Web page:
When is a smile(y), not a smile?
In the office environment it would seem.
In fact, academics warn that the smiley face emoji and similar emoticons included in work-related e-mails can have the opposite effect for the recipient.
Dr Ella Glikson, an expert in business and management at Ben-Gurion University of the Negev in Israel, said: “Our findings provide first-time evidence that – contrary to actual smiles – smileys do not increase perceptions of warmth and actually decrease perceptions of competence.”
The study, published in Social Psychological and Personality Science, conducted a series of experiments involving 549 people from 29 different countries.
It found that the adverse effects of smiley use are moderated by the formality of the social context and mediated by perceptions of message appropriateness.
Emojis, a popular way to replicate non-verbal communication, are used six billion times a day and have been described as the fastest growing language in history.
The effect can be so damaging that people are advised to avoid them at work all together, especially the first time you talk to someone.
In one test, the participants were asked to read a work-related e-mail and then evaluate both the competence and warmth of the person sending it.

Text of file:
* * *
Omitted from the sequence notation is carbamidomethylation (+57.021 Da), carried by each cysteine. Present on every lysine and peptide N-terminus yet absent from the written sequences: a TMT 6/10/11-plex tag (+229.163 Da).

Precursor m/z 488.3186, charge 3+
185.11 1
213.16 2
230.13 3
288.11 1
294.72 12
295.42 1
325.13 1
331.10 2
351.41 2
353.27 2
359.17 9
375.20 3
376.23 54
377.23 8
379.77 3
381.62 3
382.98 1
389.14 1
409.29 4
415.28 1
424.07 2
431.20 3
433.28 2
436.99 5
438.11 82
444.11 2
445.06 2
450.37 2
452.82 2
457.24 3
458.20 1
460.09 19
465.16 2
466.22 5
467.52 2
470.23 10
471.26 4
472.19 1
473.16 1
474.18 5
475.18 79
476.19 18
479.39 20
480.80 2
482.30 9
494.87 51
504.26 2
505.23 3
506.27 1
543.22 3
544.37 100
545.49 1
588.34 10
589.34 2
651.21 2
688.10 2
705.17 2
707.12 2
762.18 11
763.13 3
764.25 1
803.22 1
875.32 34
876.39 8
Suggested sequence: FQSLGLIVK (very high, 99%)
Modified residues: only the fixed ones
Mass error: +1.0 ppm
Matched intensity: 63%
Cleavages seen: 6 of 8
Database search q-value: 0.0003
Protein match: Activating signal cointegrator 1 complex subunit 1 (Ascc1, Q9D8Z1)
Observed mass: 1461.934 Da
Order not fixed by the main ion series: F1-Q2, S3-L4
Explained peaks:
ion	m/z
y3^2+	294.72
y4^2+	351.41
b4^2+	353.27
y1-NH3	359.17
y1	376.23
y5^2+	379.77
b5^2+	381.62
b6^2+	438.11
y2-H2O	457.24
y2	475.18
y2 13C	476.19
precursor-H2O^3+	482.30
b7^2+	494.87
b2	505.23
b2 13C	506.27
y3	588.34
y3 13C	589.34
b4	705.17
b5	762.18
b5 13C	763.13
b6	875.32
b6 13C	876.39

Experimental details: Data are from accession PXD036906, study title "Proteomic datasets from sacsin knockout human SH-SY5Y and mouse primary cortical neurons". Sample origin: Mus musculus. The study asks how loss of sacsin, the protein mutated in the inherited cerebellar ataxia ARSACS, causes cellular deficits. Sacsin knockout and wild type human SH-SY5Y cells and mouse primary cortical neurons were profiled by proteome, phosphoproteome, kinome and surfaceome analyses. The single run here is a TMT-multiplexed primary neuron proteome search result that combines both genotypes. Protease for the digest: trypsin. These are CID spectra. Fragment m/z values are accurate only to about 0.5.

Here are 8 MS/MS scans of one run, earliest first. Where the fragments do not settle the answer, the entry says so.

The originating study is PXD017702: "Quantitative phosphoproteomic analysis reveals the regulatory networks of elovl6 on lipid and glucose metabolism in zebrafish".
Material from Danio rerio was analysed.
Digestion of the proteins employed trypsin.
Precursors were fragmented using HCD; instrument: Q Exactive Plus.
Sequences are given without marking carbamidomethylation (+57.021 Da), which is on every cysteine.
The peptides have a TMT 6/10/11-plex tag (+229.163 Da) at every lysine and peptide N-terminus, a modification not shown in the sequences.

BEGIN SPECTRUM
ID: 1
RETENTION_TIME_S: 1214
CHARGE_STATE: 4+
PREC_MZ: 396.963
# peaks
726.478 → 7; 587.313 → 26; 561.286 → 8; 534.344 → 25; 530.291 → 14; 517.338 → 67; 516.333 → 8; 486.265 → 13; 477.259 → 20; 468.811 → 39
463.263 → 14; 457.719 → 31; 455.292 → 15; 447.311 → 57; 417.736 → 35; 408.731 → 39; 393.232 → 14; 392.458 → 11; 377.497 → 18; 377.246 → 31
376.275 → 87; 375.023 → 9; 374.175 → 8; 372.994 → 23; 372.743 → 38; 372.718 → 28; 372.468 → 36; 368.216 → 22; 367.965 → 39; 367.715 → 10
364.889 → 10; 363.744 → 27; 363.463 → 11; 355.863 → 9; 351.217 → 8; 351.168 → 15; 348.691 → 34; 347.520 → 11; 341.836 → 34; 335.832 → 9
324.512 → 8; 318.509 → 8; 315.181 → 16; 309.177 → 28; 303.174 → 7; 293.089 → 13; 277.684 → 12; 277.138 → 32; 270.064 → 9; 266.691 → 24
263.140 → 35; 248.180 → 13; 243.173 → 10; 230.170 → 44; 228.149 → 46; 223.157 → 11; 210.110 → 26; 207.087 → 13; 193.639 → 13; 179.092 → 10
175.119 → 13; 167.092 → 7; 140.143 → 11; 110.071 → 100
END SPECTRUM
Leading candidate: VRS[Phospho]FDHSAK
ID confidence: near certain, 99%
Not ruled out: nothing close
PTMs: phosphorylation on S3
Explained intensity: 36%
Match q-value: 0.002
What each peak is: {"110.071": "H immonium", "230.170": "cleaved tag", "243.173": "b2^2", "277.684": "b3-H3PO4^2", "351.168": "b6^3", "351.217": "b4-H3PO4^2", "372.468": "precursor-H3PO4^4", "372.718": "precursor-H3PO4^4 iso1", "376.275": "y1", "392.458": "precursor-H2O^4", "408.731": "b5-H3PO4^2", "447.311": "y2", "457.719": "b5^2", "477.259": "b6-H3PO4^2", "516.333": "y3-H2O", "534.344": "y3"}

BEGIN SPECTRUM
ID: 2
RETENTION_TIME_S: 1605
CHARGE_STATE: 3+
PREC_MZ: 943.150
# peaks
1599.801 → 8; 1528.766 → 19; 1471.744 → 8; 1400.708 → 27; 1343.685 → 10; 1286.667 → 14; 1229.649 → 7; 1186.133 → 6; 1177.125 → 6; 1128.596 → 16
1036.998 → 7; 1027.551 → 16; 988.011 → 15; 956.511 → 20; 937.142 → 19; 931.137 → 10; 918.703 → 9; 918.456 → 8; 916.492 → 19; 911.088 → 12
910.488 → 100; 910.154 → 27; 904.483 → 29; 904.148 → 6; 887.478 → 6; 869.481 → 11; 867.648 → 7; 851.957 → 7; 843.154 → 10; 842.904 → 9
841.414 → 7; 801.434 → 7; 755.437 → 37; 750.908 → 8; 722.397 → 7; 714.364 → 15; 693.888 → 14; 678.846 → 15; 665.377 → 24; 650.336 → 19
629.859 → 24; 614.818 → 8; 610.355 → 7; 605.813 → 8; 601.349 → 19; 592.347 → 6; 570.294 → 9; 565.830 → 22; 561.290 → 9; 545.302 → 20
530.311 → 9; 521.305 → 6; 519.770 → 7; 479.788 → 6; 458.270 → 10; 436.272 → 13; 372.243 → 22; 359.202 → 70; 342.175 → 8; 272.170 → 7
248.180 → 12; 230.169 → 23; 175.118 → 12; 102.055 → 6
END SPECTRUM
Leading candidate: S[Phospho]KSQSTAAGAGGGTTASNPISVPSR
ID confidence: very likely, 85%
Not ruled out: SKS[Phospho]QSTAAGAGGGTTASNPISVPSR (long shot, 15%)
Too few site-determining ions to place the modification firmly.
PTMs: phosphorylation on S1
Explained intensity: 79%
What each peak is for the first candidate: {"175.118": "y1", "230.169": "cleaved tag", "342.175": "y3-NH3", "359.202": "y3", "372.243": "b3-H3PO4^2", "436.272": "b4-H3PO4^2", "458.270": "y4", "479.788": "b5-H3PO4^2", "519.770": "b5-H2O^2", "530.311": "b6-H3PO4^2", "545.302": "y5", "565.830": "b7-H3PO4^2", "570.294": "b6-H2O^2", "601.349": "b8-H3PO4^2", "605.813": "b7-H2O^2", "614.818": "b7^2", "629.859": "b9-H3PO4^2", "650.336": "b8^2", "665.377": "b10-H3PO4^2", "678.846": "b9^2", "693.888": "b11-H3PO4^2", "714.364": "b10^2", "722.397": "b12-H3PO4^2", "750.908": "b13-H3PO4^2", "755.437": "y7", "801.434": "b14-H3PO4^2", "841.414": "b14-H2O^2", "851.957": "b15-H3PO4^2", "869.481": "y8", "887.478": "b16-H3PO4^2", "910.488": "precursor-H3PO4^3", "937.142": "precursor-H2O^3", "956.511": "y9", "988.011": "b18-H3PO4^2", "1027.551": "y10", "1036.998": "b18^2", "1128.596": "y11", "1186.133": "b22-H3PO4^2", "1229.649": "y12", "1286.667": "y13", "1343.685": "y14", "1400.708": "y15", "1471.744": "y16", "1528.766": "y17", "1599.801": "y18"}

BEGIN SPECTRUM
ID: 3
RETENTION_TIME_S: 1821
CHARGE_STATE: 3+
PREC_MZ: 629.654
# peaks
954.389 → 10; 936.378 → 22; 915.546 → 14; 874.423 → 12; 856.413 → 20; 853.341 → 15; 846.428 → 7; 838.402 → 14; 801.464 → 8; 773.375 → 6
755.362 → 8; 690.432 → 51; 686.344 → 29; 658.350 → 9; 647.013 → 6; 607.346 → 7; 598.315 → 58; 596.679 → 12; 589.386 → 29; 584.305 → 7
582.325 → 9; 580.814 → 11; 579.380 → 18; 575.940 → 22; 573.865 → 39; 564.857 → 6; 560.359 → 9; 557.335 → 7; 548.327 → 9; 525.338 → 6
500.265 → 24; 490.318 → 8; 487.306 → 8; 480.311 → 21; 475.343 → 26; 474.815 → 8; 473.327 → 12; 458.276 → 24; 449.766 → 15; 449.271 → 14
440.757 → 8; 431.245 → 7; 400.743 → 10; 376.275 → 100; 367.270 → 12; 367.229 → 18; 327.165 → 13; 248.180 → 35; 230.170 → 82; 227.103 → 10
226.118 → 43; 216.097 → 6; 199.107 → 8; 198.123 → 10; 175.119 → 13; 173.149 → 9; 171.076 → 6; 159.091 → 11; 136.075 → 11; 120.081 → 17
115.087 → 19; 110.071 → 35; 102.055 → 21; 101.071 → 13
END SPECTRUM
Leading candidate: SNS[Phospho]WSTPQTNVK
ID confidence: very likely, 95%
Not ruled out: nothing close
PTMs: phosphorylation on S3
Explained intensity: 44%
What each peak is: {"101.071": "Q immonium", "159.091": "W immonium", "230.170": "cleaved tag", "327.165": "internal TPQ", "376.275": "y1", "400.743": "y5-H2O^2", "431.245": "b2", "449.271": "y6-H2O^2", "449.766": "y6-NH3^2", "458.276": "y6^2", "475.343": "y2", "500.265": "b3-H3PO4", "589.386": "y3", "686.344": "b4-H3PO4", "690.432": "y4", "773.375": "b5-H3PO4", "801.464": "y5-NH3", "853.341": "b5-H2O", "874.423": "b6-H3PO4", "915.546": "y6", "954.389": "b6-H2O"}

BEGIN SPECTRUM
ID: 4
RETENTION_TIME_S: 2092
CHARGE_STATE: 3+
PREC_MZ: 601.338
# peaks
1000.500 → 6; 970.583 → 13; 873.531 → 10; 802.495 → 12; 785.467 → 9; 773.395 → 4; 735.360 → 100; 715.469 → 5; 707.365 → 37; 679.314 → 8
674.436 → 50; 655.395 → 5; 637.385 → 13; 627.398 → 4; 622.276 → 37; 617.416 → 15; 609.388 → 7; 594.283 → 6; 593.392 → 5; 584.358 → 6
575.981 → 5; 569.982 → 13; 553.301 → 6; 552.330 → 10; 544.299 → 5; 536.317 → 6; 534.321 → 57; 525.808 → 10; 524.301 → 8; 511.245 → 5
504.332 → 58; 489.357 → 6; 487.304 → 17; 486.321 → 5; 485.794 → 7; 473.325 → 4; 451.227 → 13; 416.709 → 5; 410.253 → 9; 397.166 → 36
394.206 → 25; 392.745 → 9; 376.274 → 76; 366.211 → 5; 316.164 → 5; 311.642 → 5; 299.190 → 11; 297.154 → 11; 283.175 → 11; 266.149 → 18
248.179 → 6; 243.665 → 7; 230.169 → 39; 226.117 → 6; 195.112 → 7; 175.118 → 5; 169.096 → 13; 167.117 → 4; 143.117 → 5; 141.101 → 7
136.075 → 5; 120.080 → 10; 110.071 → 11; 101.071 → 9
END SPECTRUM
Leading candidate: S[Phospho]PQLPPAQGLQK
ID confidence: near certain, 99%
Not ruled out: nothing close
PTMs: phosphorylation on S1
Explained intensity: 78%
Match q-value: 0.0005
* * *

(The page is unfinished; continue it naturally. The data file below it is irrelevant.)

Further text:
The participants all received similar messages but some included smileys while others did not.
Unlike face-to-face smiles, the smileys in an e-mail had no effect on the perception of warmth, and in fact had a negative effect on the perception of competence, the study concluded.
Dr. Glikson said “The study also found that when the participants were asked to respond to e-mails on formal matters, their answers were more detailed and they included more content-related information when the e-mail did not include a smiley.”
“We found that the perceptions of low competence if a smiley is included in turn undermined information sharing,”
In contrast, in the case of a photograph, a smiling person was seen as more competent and friendly than a person with a neutral one.
When the gender of the e-mail writer was unknown, recipients were more likely to assume that the e-mail was sent by a woman if it included a smiley.
Dr. Glikson said “For now, at least, a smiley can only replace a smile when you already know the other person. In initial interactions, it is better to avoid using smileys, regardless of age or gender.”
Main photo credit: Flickr/Frank Behrens